Comparing deep neural networks against humans: object recognition when the signal gets weaker

by   Robert Geirhos, et al.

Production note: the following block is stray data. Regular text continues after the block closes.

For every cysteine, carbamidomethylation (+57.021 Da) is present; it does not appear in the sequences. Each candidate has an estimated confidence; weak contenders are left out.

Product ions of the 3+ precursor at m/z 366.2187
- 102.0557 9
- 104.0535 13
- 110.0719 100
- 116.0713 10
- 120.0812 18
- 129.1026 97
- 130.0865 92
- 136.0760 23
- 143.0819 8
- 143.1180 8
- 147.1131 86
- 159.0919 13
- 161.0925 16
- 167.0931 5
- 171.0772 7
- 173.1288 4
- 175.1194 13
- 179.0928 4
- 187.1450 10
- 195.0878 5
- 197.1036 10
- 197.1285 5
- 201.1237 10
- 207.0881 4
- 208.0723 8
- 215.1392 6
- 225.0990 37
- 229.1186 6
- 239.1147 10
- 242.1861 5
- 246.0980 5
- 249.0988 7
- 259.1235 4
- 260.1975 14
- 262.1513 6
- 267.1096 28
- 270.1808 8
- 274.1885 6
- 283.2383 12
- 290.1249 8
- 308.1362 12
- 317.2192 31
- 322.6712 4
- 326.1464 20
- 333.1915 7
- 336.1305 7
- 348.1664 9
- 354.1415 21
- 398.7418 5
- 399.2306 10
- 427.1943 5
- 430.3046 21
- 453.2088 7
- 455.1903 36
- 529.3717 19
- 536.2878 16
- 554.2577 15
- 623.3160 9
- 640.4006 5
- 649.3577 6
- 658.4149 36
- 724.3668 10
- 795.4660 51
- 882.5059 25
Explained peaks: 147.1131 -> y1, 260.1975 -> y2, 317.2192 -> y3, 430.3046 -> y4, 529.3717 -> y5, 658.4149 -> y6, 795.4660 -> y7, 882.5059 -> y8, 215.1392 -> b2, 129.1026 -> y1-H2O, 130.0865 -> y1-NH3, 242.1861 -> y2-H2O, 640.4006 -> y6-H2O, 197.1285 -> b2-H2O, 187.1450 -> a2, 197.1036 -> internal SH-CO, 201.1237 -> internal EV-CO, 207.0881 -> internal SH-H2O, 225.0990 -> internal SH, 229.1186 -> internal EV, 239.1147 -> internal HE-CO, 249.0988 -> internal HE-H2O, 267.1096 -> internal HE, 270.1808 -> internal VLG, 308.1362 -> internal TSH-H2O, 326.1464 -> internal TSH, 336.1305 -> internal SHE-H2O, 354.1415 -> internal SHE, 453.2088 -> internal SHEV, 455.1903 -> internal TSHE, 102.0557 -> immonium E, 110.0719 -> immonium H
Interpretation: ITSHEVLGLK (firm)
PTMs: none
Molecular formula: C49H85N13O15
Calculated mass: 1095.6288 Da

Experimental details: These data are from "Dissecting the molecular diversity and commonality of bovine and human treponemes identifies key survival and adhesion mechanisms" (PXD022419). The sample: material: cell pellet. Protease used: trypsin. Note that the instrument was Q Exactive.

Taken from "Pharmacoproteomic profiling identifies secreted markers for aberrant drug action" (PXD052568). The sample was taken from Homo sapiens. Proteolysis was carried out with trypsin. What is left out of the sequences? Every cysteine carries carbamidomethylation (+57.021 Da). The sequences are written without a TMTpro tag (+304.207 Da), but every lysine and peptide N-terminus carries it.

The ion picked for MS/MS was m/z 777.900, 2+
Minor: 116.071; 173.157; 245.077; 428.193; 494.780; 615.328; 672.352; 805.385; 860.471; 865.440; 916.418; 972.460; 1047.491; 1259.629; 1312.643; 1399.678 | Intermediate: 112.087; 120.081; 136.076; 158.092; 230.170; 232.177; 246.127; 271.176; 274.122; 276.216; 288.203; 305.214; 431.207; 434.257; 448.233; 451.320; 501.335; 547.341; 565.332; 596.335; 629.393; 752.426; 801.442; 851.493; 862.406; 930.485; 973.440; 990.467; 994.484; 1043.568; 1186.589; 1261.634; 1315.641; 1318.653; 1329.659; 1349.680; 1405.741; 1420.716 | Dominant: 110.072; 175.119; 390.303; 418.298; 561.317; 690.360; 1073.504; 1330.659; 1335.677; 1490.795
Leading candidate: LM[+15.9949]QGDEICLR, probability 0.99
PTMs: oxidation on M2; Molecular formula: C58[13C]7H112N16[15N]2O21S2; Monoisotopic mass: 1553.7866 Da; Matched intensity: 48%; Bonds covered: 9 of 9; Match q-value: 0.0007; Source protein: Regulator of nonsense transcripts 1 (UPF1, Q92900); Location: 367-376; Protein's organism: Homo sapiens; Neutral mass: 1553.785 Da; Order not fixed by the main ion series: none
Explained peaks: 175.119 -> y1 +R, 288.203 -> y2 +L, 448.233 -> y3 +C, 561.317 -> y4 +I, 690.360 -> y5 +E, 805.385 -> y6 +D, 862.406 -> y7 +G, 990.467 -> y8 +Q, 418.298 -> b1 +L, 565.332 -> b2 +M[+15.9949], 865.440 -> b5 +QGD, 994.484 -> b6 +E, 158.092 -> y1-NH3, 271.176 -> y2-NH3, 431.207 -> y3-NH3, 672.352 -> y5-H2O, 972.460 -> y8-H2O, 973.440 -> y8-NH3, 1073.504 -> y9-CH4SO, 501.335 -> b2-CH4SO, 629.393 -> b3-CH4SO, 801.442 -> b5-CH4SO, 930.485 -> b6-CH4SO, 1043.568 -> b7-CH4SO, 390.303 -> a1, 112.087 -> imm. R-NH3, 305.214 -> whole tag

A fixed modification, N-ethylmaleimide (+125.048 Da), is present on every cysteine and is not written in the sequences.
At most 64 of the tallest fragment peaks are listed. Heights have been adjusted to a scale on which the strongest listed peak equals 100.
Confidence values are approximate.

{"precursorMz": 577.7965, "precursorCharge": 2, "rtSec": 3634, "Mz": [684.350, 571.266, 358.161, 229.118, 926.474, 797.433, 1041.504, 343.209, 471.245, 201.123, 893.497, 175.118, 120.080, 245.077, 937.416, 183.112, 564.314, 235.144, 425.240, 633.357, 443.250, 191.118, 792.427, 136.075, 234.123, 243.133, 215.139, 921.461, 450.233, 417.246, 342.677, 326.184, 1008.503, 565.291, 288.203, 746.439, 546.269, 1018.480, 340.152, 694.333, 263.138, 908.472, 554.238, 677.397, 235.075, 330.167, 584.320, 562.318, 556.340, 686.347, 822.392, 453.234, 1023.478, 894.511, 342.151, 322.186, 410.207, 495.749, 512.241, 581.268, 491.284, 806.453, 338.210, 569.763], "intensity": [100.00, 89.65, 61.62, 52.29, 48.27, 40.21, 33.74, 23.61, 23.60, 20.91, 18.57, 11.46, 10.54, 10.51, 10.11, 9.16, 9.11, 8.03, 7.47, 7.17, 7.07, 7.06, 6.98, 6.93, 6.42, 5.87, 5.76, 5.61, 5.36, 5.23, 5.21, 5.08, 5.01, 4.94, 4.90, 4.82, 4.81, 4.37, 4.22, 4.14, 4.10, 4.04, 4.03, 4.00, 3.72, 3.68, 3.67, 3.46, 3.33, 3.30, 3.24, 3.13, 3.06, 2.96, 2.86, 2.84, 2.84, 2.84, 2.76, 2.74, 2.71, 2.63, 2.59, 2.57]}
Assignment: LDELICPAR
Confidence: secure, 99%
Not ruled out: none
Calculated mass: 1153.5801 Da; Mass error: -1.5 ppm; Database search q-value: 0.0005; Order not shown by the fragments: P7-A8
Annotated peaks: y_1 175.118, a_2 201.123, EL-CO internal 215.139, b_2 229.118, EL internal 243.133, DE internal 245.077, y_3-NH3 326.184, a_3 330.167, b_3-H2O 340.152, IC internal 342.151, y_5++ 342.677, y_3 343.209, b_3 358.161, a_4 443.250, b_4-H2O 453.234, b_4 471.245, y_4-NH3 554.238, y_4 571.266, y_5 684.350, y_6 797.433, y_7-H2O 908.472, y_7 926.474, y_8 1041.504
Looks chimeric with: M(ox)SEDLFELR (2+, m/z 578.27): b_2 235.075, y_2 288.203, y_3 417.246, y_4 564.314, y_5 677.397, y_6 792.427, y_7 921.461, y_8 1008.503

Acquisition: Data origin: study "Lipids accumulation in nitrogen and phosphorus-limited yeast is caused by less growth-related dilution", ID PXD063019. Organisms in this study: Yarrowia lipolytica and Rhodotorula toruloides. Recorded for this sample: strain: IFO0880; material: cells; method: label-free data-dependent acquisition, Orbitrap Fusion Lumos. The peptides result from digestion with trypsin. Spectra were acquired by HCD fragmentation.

Human visual object recognition is typically rapid and seemingly effortless, as well as largely independent of viewpoint and object orientation. Until very recently, animate visual systems were the only ones capable of this remarkable computational feat. This has changed with the rise of a class of computer vision algorithms called deep neural networks (DNNs) that achieve human-level classification performance on object recognition tasks. Furthermore, a growing number of studies report similarities in the way DNNs and the human visual system process objects, suggesting that current DNNs may be good models of human visual object recognition. Yet there clearly exist important architectural and processing differences between state-of-the-art DNNs and the primate visual system. The potential behavioural consequences of these differences are not well understood. We aim to address this issue by comparing human and DNN generalisation abilities towards image degradations. We find the human visual system to be more robust to image manipulations like contrast reduction, additive noise or novel eidolon-distortions. In addition, we find progressively diverging classification error-patterns between man and DNNs when the signal gets weaker, indicating that there may still be marked differences in the way humans and current DNNs perform visual object recognition. We envision that our findings as well as our carefully measured and freely available behavioural datasets provide a new useful benchmark for the computer vision community to improve the robustness of DNNs and a motivation for neuroscientists to search for mechanisms in the brain that could facilitate this robustness.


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